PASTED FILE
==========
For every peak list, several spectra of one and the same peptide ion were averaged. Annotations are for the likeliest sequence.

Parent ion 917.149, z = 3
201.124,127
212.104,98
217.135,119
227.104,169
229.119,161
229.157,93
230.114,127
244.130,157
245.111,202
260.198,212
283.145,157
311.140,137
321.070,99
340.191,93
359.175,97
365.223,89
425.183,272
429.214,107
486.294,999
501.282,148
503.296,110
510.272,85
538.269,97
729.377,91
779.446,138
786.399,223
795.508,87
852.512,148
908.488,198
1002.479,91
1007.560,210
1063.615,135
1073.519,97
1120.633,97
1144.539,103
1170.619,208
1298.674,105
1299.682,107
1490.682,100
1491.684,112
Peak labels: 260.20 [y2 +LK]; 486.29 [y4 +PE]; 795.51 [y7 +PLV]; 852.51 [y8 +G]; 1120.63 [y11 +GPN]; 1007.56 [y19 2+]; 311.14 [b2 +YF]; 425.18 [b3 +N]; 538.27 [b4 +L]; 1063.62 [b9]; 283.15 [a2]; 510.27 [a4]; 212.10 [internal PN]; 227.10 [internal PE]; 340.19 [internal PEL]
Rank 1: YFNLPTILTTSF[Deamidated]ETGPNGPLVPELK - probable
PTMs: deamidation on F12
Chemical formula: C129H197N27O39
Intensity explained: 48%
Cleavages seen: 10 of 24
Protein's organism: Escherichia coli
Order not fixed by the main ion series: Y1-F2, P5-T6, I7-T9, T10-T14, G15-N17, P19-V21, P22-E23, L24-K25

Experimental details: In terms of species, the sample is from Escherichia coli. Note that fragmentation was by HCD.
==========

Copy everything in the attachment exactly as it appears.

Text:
For every peak list, several spectra of one and the same peptide ion were averaged. Annotations are for the likeliest sequence.

Parent ion 917.149, z = 3
201.124,127
212.104,98
217.135,119
227.104,169
229.119,161
229.157,93
230.114,127
244.130,157
245.111,202
260.198,212
283.145,157
311.140,137
321.070,99
340.191,93
359.175,97
365.223,89
425.183,272
429.214,107
486.294,999
501.282,148
503.296,110
510.272,85
538.269,97
729.377,91
779.446,138
786.399,223
795.508,87
852.512,148
908.488,198
1002.479,91
1007.560,210
1063.615,135
1073.519,97
1120.633,97
1144.539,103
1170.619,208
1298.674,105
1299.682,107
1490.682,100
1491.684,112
Peak labels: 260.20 [y2 +LK]; 486.29 [y4 +PE]; 795.51 [y7 +PLV]; 852.51 [y8 +G]; 1120.63 [y11 +GPN]; 1007.56 [y19 2+]; 311.14 [b2 +YF]; 425.18 [b3 +N]; 538.27 [b4 +L]; 1063.62 [b9]; 283.15 [a2]; 510.27 [a4]; 212.10 [internal PN]; 227.10 [internal PE]; 340.19 [internal PEL]
Rank 1: YFNLPTILTTSF[Deamidated]ETGPNGPLVPELK - probable
PTMs: deamidation on F12
Chemical formula: C129H197N27O39
Intensity explained: 48%
Cleavages seen: 10 of 24
Protein's organism: Escherichia coli
Order not fixed by the main ion series: Y1-F2, P5-T6, I7-T9, T10-T14, G15-N17, P19-V21, P22-E23, L24-K25

Experimental details: In terms of species, the sample is from Escherichia coli. Note that fragmentation was by HCD.